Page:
The Recovery – Making The Most Of it
It was announced a few weeks ago that wages rose faster than inflation. This statement happened to also coincided with the news that house prices increased on average by 1.9 percent across the country and unemployment continued to fall.
The recovery is fantastic news but we must beware. In the decade 1998 to 2008, people were all too often encouraged to believe that the good times would never end and that the low prices that globalised manufacturing brought us, along with an artificial housing boom would continue to deliver good times forever.
Our sobering economic experiences, which have lasted longer than the Great Depression, have indicated otherwise, and there can be few who believe any more that the good times will last if we are careless. Here, then are some simple rules for a more sustainable future and to take advantage of the recovery.
Britain’s economy is largely based on housing, and the property market is one of the most powerful forces pulling us out of recession. If you have decided to move recently or are hoping to add value to your property through a remortgage, you have to think of your decision as a key aspect of your long term prosperity.
New mortgage regulations that were introduced last month will make it very hard for you to over extend yourself to the unsustainable levels of 2008, and if you want to borrow more ambitiously, you will need to prove that your finances have a clean bill of health.
This seems like a painful imposition, but in reality it is timely and necessary as the country gets ready to indulge in a frenzy of house buying and selling. Preventing a significant percentage of the home owners from defaulting the next time the economy runs into trouble, which undoubtedly it will, could be one of the real golden legacies that the government leaves for future generations.
In the last budget the government announced that it would be raising the upper limit on ISAs to £15,000 from July 2014, allowing you to save far more each year without HMRC taxing the interest. In addition to this, the entire amount saved could be cash, whereas previously half had to be in stocks and shares.
If we get into the habit of saving in a regular and sustainable way, squirreling away a little bit away each month (preferably somewhere that is tax efficient like an ISA), we can do wonders for our own financial stability. Not only could savings eventually go into sound investments like property in the future, but it is our insurance against tough times.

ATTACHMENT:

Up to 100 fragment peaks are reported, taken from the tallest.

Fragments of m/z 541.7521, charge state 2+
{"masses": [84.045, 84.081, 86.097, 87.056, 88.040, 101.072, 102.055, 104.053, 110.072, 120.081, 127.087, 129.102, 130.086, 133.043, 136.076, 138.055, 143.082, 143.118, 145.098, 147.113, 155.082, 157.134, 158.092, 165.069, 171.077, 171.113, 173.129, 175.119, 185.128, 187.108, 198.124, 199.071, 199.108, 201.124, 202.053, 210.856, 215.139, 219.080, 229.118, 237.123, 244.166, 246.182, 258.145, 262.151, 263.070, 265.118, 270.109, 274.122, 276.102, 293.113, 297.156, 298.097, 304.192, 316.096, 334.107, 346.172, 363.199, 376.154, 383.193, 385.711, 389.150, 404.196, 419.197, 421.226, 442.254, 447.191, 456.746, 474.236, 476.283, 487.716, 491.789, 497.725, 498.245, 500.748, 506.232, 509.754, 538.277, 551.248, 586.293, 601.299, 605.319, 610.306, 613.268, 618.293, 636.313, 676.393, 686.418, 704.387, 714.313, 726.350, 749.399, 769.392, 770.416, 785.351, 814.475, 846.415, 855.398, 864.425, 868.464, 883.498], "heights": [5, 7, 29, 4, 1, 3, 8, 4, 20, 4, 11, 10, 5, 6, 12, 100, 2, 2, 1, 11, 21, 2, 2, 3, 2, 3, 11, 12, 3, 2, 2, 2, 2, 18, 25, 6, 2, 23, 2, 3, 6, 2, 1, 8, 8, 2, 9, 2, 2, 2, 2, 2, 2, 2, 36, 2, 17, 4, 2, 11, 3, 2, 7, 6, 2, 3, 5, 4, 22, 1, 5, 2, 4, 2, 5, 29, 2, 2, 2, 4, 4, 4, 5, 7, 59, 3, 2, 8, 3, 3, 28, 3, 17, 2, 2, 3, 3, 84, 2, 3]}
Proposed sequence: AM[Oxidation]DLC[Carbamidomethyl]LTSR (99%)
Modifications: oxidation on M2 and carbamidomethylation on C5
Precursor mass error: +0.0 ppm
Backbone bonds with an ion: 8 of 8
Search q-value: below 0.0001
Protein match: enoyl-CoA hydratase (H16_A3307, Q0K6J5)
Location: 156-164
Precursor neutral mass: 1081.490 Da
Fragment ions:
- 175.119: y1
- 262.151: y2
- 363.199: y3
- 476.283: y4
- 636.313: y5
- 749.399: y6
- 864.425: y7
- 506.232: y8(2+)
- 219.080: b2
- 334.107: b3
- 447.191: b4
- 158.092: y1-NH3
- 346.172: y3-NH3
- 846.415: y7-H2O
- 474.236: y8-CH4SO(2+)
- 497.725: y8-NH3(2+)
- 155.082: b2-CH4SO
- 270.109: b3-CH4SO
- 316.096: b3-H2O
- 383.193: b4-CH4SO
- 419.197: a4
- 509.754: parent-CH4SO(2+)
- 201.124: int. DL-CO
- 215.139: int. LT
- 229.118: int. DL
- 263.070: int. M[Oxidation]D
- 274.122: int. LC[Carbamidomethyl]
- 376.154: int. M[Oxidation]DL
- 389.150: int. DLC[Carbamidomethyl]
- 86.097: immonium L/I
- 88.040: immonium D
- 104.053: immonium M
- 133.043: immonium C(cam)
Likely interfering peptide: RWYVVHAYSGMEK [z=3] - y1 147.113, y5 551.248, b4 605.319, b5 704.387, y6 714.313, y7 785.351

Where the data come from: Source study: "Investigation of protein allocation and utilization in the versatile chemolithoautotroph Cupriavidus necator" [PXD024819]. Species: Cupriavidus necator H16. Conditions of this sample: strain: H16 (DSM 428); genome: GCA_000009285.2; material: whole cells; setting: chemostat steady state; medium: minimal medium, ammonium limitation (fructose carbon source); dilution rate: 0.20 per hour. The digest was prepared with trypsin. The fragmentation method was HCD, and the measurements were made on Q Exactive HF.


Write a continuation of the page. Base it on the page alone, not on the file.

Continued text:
Now, this may sound rather obvious, doesn’t it? Well it is worth repeating, because so few people saved at all between 1998 and 2008, in fact quite the opposite occurred, and a relaxed credit environment led to a level of personal indebtedness of staggering proportions.
This one is simple. Pay it off as quickly as you possibly can. There is no one thing more damaging to financial health than borrowing, and if financial good times are about anything, they are about freeing yourself from this burden.
Credit cards, store cards, personal loans, and hire purchase agreements collectively represent the biggest threat to your future financial stability. In 2009, when the economy really took a nose dive, it was personal debt that was one of the first things that lenders called in.
There are some instances where borrowing can be prudent, such as a purchase of a house, an investment in a small business, or a career development loan, but in most other instances it is a luxury that perhaps we as a society can ill afford. As a culture, most of our ideas about borrowing were formed back in more stable times (i.e. the 1960’s).
Back then the lender was more prudent. They were someone you would meet in person and who would advise you on what you could afford to repay. In effect he acted as a brake on the system and offered advice on how much to borrow.
Since the 1980s, the lending arms of certain business have not acted as advisory services so much as they have become salesmen, operating from call centres and looking to sell you their products (in short, to increase your personal indebtedness to them as much as possible).
Also borrowing was always based upon the assumption that future personal financial stability was assured and that all of us would gradually become better off over time. Even though the recovery is underway and we are experiencing good times again now, there is no indication that these will last forever and it is vital that should there be another down turn, you can face it debt free.
It is true to say that we live in a very different financial world to the one we left in 2008, and most likely things will never be quite the same again in terms of our attitudes towards money, spending and saving.
This may be an unqualified good thing, as a lot of those attitudes and beliefs about money were long past their sell by date and resulted in a lot of financial pain. The past half decade has taught us some serious and challenging lessons about money and debt and now that the economy is starting to improve, we have to put those lessons into practice.
If this has got you thinking then why not pick up the phone and call us for more advice on how you may be able to make the most of the recovery and create a future that is a little bit more secure.